Great Parchment Book of Waterford
PHOTOGRAPH BY Waterford Treasures

The first floor exhibition is entitled The Art of Devotion: 1096 – 1690 and chronicles the story of Christianity in Waterford. Have a look at the wonderful collection of medieval church statues and relics displayed in the gallery. You will find Luke Wadding (1588, Waterford – 1657, Rome), Ireland’s most famous Franciscan who led an extraordinary life, covered in this exhibition. Wadding was a theologian, philosopher, Irish politician, ecclesiastical and international statesman, the only Irishman ever proposed for pope and the man who gave us St. Patrick’s Day (it was made a feast day thanks to his efforts!). His death mask can be found here.

Luke Wadding O.F.M.
PHOTOGRAPH BY National Gallery of Ireland

Undoubtedly, the major highlights of the Medieval Museum are the magnificent cloth-of-gold vestments dating from the 15th century. They were made in Florence, Italy, of the most luxurious fabrics and then sent to the Belgian city of Bruges to be embroidered using 18 carat gold thread. Back in Waterford the vestments were put to use at High Mass – that is until the Cromwellian invasion in 1649. They were hidden beneath the floor of the medieval cathedral for safekeeping but were subsequently forgotten about… for 123 years! Not only that, but their discovery was entirely accidental! The vestments were only found when the medieval cathedral was being demolished and a hole was accidentally blown in the floor – an incredible stroke of luck! Just like the Great Charter Roll, the largest of the vestments – the Magi Cope – is also included in ‘A History of Ireland in 100 Objects.’

Waterford cloth-of-gold vestments, 15th century
PHOTOGRAPH BY Waterford Treasures

These are just a few of the highlights of the award-winning Medieval Museum. I have not even mentioned the 13th century souvenirs (French pilgrim badges), the staggeringly long cathedral rent roll (indulgences paid to the church for those terrified of purgatory) or the medieval engagement ring (the golden ring brooch – dated to 1210 it is the oldest ring brooch found to date in Europe!).

Bishop’s Palace, Waterford, Ireland
PHOTOGRAPH BY Waterford Treasures

Directly across from the Medieval Museum stands the regal Bishop’s Palace, built in the 18th century, known to posterity as the ‘Georgian era’, named after King George’s I to VI, who reigned throughout it. Today this elegant house is the home of Waterford’s Georgian treasures and contains some remarkable pieces. Your tour will begin when you step into the hallway and become immersed in 18th century opulence. Susanna Penrose, fully attired in traditional Quaker dress, sits in a corner “playing” her mechanical piano. Once she notices you, she rises, grabs hold of her diary and begins to regale you with tales of Georgian life and the story of her father and uncle – founders of the world-famous Waterford Glass factory (today, the House of Waterford Crystal). This experience concludes with a mesmerising 4D presentation, when Susanna finally opens up her diary and allows you to get lost in her 18th century world through the thoroughly modern 21st century medium of 4D glasses and headphones.

Alternatively, you can download the Lingar app and self guide through the Bishop’s Palace. The app provides you with descriptive information on the objects and ornaments you see. These include music boxes, delft and cutlery, centuries-old books, Susanna’s intricate shell cabinet and the world’s oldest piece of Waterford Glass – the Penrose Decanter (1789). You will find ostentatious Spanish church silver sent home by Waterfordians resident in Andalucia escaping the Penal Laws. You can gasp at a huge bronze mortar whose owner, an apothecary, must have known the recipe for the elixir of life as he died in 1791 aged 112!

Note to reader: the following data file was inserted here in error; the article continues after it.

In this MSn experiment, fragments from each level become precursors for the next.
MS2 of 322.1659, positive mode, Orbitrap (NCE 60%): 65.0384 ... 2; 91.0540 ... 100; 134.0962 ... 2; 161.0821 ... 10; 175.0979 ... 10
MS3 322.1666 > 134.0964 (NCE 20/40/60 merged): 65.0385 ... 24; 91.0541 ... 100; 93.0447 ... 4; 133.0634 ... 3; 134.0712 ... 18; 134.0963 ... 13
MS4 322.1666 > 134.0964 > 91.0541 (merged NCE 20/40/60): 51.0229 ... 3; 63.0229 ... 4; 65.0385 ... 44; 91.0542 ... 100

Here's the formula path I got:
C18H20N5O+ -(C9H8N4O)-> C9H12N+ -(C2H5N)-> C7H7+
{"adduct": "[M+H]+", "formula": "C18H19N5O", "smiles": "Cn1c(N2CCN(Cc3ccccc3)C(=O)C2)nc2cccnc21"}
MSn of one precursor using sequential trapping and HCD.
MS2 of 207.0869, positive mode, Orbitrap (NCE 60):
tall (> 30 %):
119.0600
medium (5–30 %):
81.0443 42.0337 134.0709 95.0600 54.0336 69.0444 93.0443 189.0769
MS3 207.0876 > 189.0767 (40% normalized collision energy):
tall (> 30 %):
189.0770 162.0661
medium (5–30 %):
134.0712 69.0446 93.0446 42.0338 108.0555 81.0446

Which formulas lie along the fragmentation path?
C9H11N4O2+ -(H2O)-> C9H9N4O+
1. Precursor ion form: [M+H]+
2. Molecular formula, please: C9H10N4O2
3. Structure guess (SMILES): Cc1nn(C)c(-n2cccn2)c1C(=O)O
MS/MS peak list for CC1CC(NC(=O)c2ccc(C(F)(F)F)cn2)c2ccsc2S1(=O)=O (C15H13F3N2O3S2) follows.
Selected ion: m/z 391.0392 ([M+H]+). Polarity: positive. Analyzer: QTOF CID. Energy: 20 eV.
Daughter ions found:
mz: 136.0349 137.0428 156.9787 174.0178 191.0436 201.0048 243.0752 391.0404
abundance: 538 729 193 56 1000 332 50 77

Drawing room, Bishop’s Palace
PHOTOGRAPH BY Waterford Treasures

When you arrive at the top floor of the Bishop’s Palace, you will have walked forward in time to the 19th and 20th centuries. Here you can explore Waterford life, from the founding of the Christian Brothers by naturalised Waterfordian (Callan, Co. Kilkenny native) Br. Edmund Rice, through to World War I; its impact on Ireland and the Irish that fought, the struggle for independence and a variety of social, cultural and political memorabilia covering music, film, leisurely pursuits, toys and so on!

Back on the ground floor, you’ll find a bright and airy café if at this point you are (understandably) feeling ‘historied-out’ and need to refuel. Glass artist, Sean, who produces the shamrock bowl the Taoiseach (Prime Minister) presents to the US President each St. Patrick’s Day, also has his workshop here.

King of the Vikings is the world’s very first Viking virtual reality adventure and it can be found in quite an incredible setting – in a replica Viking home, thatched roof included – and within the grounds of the ruin of the beautiful 13th century Franciscan friary. Follow your Viking into the house where you will once again don Oculus Rift headsets and step back in time…

King of the Vikings
PHOTOGRAPH BY Waterford Treasures

Looking to get your steps in even while on holiday? That’s real commitment – and the museum has you covered! The Epic Tour of the Viking Triangle will see you through 1,100 years of history in just about the same number of paces covering six national monuments ranging in date from 1190 to 1783 and in societies from the Vikings to Victorians!

I hope I have demonstrated that Waterford Treasures is a progressive, educational and thoroughly engaging collection of historical attractions showcasing the illustrious, proud and, often, trying past of the oldest city in Ireland. The Irish Museum of Time is due to open its doors this year, and museums specialising in silver and death are coming together too.

Veðrafj?rðr. The Déise. Port Láirge. Waterford. Call it as you like, but when in Ireland, do come and listen to its tales. You won’t regret it.

Opening hours are seasonal. Please visit www.waterfordtreasures.com and www.kingofthevikings.com for all information.

*    *    *

Maria-Assunta Lawton

Maria-Assunta Lawton is from Ireland and specialises in cultural heritage marketing. Maria graduated from the Waterford Institute of Technology with a BA(H) in Marketing (Tourism) and has been Marketing Co-ordinator at Waterford Treasures for the last three years.